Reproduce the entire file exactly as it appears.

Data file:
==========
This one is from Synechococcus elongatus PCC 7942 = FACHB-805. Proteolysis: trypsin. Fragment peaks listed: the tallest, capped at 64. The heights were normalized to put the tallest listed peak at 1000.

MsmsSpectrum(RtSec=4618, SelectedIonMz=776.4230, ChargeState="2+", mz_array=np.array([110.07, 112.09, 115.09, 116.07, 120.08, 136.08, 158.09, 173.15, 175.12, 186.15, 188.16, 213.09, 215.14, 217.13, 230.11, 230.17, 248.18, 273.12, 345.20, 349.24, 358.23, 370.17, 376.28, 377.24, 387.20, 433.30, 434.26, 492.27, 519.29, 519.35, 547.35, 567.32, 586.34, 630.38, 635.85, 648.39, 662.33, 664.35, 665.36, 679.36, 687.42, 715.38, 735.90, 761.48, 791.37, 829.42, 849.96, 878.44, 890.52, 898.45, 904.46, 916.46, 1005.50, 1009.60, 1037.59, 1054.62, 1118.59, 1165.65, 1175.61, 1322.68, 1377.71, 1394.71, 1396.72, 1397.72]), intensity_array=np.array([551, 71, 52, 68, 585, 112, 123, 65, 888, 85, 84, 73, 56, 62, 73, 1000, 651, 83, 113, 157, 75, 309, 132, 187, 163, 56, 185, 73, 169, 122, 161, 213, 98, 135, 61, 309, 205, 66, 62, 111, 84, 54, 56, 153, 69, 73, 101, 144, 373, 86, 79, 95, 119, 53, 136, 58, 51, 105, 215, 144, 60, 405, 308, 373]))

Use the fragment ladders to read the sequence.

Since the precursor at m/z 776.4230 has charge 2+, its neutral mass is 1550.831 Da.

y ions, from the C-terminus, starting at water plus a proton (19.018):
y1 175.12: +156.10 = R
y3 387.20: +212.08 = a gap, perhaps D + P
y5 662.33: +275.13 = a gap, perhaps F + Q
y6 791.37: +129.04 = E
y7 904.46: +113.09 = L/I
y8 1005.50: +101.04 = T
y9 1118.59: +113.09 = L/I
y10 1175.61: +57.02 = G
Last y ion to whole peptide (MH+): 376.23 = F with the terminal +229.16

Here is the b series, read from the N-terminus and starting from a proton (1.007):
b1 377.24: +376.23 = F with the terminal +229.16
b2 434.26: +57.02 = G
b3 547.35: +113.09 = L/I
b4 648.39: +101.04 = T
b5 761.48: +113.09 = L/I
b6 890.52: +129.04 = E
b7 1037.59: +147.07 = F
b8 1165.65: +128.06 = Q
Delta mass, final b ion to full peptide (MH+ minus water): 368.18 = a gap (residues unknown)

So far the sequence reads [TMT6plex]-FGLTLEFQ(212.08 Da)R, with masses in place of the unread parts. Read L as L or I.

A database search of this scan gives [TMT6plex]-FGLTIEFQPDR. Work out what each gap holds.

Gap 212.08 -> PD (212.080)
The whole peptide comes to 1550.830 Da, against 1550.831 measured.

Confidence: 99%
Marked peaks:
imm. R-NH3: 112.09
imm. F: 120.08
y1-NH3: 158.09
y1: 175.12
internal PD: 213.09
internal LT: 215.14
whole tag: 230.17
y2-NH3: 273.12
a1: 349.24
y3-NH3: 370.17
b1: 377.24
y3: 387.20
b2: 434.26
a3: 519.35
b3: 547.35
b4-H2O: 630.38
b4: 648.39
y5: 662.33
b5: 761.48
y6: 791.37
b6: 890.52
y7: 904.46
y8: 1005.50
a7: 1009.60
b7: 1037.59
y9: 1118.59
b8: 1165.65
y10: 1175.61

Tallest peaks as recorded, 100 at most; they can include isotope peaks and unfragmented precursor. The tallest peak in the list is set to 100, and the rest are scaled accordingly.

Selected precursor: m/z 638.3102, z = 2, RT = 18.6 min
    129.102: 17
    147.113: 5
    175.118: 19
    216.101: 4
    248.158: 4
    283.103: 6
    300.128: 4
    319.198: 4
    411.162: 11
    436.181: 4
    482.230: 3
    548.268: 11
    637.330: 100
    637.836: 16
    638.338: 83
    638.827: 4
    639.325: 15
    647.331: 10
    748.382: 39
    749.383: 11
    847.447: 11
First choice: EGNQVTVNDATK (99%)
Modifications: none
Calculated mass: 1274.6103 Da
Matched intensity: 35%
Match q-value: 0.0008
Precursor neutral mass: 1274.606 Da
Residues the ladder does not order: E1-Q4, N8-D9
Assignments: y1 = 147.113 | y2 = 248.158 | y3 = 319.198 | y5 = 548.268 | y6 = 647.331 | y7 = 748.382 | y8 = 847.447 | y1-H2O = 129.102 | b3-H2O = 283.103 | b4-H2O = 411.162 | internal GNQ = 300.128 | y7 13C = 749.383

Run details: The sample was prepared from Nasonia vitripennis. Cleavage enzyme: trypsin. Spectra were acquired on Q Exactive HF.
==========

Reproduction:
This one is from Synechococcus elongatus PCC 7942 = FACHB-805. Proteolysis: trypsin. Fragment peaks listed: the tallest, capped at 64. The heights were normalized to put the tallest listed peak at 1000.

MsmsSpectrum(RtSec=4618, SelectedIonMz=776.4230, ChargeState="2+", mz_array=np.array([110.07, 112.09, 115.09, 116.07, 120.08, 136.08, 158.09, 173.15, 175.12, 186.15, 188.16, 213.09, 215.14, 217.13, 230.11, 230.17, 248.18, 273.12, 345.20, 349.24, 358.23, 370.17, 376.28, 377.24, 387.20, 433.30, 434.26, 492.27, 519.29, 519.35, 547.35, 567.32, 586.34, 630.38, 635.85, 648.39, 662.33, 664.35, 665.36, 679.36, 687.42, 715.38, 735.90, 761.48, 791.37, 829.42, 849.96, 878.44, 890.52, 898.45, 904.46, 916.46, 1005.50, 1009.60, 1037.59, 1054.62, 1118.59, 1165.65, 1175.61, 1322.68, 1377.71, 1394.71, 1396.72, 1397.72]), intensity_array=np.array([551, 71, 52, 68, 585, 112, 123, 65, 888, 85, 84, 73, 56, 62, 73, 1000, 651, 83, 113, 157, 75, 309, 132, 187, 163, 56, 185, 73, 169, 122, 161, 213, 98, 135, 61, 309, 205, 66, 62, 111, 84, 54, 56, 153, 69, 73, 101, 144, 373, 86, 79, 95, 119, 53, 136, 58, 51, 105, 215, 144, 60, 405, 308, 373]))

Use the fragment ladders to read the sequence.

Since the precursor at m/z 776.4230 has charge 2+, its neutral mass is 1550.831 Da.

y ions, from the C-terminus, starting at water plus a proton (19.018):
y1 175.12: +156.10 = R
y3 387.20: +212.08 = a gap, perhaps D + P
y5 662.33: +275.13 = a gap, perhaps F + Q
y6 791.37: +129.04 = E
y7 904.46: +113.09 = L/I
y8 1005.50: +101.04 = T
y9 1118.59: +113.09 = L/I
y10 1175.61: +57.02 = G
Last y ion to whole peptide (MH+): 376.23 = F with the terminal +229.16

Here is the b series, read from the N-terminus and starting from a proton (1.007):
b1 377.24: +376.23 = F with the terminal +229.16
b2 434.26: +57.02 = G
b3 547.35: +113.09 = L/I
b4 648.39: +101.04 = T
b5 761.48: +113.09 = L/I
b6 890.52: +129.04 = E
b7 1037.59: +147.07 = F
b8 1165.65: +128.06 = Q
Delta mass, final b ion to full peptide (MH+ minus water): 368.18 = a gap (residues unknown)

So far the sequence reads [TMT6plex]-FGLTLEFQ(212.08 Da)R, with masses in place of the unread parts. Read L as L or I.

A database search of this scan gives [TMT6plex]-FGLTIEFQPDR. Work out what each gap holds.

Gap 212.08 -> PD (212.080)
The whole peptide comes to 1550.830 Da, against 1550.831 measured.

Confidence: 99%
Marked peaks:
imm. R-NH3: 112.09
imm. F: 120.08
y1-NH3: 158.09
y1: 175.12
internal PD: 213.09
internal LT: 215.14
whole tag: 230.17
y2-NH3: 273.12
a1: 349.24
y3-NH3: 370.17
b1: 377.24
y3: 387.20
b2: 434.26
a3: 519.35
b3: 547.35
b4-H2O: 630.38
b4: 648.39
y5: 662.33
b5: 761.48
y6: 791.37
b6: 890.52
y7: 904.46
y8: 1005.50
a7: 1009.60
b7: 1037.59
y9: 1118.59
b8: 1165.65
y10: 1175.61

Tallest peaks as recorded, 100 at most; they can include isotope peaks and unfragmented precursor. The tallest peak in the list is set to 100, and the rest are scaled accordingly.

Selected precursor: m/z 638.3102, z = 2, RT = 18.6 min
    129.102: 17
    147.113: 5
    175.118: 19
    216.101: 4
    248.158: 4
    283.103: 6
    300.128: 4
    319.198: 4
    411.162: 11
    436.181: 4
    482.230: 3
    548.268: 11
    637.330: 100
    637.836: 16
    638.338: 83
    638.827: 4
    639.325: 15
    647.331: 10
    748.382: 39
    749.383: 11
    847.447: 11
First choice: EGNQVTVNDATK (99%)
Modifications: none
Calculated mass: 1274.6103 Da
Matched intensity: 35%
Match q-value: 0.0008
Precursor neutral mass: 1274.606 Da
Residues the ladder does not order: E1-Q4, N8-D9
Assignments: y1 = 147.113 | y2 = 248.158 | y3 = 319.198 | y5 = 548.268 | y6 = 647.331 | y7 = 748.382 | y8 = 847.447 | y1-H2O = 129.102 | b3-H2O = 283.103 | b4-H2O = 411.162 | internal GNQ = 300.128 | y7 13C = 749.383

Run details: The sample was prepared from Nasonia vitripennis. Cleavage enzyme: trypsin. Spectra were acquired on Q Exactive HF.